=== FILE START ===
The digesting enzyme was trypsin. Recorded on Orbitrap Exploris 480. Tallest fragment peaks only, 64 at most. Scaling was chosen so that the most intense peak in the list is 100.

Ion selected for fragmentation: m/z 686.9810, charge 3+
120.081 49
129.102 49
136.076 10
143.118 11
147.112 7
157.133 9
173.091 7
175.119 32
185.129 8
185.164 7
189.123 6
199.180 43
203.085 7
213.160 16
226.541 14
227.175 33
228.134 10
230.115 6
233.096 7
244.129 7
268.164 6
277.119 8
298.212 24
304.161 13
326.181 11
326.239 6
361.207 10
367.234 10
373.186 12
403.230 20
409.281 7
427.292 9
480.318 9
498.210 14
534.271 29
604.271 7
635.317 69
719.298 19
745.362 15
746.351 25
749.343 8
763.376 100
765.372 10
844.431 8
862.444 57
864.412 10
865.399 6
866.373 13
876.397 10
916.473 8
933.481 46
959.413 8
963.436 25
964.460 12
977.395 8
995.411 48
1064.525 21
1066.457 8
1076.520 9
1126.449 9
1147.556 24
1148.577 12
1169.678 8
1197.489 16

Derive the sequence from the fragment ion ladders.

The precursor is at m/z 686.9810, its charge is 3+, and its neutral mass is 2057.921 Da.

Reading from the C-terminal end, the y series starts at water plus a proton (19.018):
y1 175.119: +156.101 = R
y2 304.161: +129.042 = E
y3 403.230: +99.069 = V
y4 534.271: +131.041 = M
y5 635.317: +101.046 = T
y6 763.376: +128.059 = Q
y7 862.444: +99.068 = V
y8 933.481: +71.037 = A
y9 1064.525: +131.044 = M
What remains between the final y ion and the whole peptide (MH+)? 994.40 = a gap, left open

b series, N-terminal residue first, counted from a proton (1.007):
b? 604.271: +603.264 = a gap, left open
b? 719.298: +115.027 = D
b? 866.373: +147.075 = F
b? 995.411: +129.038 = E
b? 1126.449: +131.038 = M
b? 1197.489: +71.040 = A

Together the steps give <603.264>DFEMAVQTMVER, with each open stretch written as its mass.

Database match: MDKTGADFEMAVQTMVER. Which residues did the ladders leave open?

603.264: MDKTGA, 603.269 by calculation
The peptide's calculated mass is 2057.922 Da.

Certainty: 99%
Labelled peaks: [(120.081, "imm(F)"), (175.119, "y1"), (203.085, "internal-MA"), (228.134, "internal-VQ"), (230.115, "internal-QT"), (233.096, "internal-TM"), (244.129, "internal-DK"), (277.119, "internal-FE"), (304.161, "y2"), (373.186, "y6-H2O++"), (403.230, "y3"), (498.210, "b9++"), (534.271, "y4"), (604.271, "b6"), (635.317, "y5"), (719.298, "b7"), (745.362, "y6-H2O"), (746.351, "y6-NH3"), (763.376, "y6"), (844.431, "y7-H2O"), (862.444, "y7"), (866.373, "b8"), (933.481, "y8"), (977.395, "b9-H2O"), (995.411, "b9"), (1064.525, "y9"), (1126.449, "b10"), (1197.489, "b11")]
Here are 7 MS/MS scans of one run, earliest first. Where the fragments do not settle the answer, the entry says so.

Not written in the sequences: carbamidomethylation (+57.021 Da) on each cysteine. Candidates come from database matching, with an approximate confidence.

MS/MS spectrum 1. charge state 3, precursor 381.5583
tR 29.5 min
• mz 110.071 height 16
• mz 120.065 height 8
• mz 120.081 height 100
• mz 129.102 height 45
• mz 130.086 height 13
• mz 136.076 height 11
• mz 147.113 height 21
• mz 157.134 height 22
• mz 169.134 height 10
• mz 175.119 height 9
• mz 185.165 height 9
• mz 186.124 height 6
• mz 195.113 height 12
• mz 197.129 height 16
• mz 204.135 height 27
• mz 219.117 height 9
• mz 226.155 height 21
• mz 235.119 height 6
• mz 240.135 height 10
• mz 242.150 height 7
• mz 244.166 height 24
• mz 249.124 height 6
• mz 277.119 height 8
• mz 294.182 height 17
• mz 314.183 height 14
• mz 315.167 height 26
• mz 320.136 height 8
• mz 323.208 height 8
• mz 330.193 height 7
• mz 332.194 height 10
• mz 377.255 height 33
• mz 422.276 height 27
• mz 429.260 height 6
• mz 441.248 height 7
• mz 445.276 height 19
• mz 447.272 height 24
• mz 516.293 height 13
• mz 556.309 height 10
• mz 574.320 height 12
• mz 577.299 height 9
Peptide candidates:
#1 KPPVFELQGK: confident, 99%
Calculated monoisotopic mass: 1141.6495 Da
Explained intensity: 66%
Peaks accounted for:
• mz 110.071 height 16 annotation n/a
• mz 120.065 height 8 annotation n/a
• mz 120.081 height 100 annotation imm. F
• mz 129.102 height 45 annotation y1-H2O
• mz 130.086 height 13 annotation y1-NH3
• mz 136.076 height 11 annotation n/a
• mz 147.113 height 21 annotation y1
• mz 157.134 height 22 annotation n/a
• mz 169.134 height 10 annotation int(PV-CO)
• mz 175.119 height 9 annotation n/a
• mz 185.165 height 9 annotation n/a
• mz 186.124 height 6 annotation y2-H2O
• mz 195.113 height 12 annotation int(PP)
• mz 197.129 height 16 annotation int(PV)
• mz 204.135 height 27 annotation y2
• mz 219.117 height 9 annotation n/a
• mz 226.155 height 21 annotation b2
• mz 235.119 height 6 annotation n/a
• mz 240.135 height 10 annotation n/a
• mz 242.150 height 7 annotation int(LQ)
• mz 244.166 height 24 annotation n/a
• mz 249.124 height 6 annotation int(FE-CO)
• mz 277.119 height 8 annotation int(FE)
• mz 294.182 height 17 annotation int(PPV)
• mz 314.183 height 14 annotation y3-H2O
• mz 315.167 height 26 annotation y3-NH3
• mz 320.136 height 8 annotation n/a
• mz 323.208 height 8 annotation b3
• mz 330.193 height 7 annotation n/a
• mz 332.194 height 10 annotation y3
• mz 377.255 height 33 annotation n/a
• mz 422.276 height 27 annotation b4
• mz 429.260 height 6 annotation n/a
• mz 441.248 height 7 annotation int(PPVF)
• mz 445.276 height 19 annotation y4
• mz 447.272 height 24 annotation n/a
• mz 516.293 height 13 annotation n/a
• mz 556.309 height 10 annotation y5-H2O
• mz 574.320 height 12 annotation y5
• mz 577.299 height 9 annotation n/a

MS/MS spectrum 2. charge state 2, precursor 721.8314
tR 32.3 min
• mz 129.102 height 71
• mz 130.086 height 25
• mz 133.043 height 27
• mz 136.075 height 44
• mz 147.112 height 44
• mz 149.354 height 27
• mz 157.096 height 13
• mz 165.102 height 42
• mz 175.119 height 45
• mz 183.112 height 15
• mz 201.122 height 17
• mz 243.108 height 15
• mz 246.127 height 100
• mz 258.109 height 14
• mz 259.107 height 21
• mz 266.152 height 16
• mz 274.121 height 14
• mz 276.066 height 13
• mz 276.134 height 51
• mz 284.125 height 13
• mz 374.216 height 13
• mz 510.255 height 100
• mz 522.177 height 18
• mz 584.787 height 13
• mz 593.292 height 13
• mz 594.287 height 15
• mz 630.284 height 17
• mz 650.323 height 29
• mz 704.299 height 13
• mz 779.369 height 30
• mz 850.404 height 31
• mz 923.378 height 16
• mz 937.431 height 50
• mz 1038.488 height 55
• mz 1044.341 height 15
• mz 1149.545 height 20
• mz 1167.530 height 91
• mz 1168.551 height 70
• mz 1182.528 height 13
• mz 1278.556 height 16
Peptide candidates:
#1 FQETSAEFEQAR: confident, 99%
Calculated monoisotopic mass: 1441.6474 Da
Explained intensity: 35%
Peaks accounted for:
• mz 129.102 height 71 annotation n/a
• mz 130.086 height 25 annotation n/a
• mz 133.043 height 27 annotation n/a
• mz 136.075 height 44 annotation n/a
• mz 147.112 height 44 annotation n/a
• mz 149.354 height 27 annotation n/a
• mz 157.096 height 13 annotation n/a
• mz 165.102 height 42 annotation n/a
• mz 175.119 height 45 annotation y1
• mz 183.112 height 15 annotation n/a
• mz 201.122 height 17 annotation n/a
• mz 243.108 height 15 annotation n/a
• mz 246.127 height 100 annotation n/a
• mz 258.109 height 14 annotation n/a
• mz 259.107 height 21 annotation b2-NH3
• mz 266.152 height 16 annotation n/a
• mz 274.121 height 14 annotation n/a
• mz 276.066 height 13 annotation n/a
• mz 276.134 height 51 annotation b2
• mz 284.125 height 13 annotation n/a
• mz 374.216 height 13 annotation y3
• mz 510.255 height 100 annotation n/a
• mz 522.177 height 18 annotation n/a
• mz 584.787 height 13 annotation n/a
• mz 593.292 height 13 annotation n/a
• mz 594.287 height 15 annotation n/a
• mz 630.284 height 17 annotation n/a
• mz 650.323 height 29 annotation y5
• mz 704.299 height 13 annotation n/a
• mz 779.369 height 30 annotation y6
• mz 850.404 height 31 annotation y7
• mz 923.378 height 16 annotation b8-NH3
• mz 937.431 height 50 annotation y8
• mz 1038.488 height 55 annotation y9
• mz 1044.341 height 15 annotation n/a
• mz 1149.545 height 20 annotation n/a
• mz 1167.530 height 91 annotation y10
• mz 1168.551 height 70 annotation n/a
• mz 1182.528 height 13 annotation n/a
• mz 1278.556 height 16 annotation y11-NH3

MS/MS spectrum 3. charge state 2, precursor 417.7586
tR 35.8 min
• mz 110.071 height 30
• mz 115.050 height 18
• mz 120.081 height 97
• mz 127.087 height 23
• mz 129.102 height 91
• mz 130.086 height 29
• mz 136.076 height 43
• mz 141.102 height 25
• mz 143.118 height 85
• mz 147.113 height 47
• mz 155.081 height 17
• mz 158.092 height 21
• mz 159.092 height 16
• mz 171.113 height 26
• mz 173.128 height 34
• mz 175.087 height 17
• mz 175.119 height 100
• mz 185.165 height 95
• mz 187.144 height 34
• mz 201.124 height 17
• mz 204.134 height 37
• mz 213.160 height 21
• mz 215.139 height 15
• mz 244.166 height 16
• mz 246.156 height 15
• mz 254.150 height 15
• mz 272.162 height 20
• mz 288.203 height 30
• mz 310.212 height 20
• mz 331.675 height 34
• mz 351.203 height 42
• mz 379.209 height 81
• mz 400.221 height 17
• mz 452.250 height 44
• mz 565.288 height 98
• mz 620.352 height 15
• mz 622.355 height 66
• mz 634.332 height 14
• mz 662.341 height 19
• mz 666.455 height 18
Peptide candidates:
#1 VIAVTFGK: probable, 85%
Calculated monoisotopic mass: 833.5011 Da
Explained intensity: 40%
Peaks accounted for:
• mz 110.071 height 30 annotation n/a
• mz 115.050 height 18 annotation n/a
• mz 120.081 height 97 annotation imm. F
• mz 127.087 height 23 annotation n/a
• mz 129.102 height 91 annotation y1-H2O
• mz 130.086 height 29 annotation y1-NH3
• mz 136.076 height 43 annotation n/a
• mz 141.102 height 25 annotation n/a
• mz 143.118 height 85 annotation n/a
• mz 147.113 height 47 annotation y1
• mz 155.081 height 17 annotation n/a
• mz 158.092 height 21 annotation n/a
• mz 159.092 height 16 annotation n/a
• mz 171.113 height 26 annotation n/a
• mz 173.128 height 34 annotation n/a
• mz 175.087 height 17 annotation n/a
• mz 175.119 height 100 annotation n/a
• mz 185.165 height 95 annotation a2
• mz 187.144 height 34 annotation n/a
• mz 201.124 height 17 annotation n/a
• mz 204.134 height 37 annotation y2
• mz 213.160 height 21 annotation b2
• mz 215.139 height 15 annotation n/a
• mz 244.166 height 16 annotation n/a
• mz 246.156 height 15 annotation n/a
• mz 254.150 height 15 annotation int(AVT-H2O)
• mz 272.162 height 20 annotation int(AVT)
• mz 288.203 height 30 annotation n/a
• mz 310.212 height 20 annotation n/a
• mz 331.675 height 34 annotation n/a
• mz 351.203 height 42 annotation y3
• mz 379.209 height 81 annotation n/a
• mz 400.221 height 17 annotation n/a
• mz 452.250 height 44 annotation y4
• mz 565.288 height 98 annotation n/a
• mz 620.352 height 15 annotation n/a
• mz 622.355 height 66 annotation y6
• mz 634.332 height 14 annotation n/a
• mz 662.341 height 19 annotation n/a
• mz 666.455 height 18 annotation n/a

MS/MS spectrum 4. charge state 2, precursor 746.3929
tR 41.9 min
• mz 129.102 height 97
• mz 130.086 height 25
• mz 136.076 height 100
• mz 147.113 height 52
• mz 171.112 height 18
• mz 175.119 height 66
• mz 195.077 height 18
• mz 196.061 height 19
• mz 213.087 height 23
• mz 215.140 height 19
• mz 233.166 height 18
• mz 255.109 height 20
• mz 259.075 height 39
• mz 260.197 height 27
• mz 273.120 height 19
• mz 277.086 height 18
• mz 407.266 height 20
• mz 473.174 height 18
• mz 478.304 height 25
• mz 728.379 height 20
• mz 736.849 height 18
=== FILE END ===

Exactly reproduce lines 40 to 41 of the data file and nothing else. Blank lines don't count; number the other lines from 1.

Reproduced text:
719.298 19
745.362 15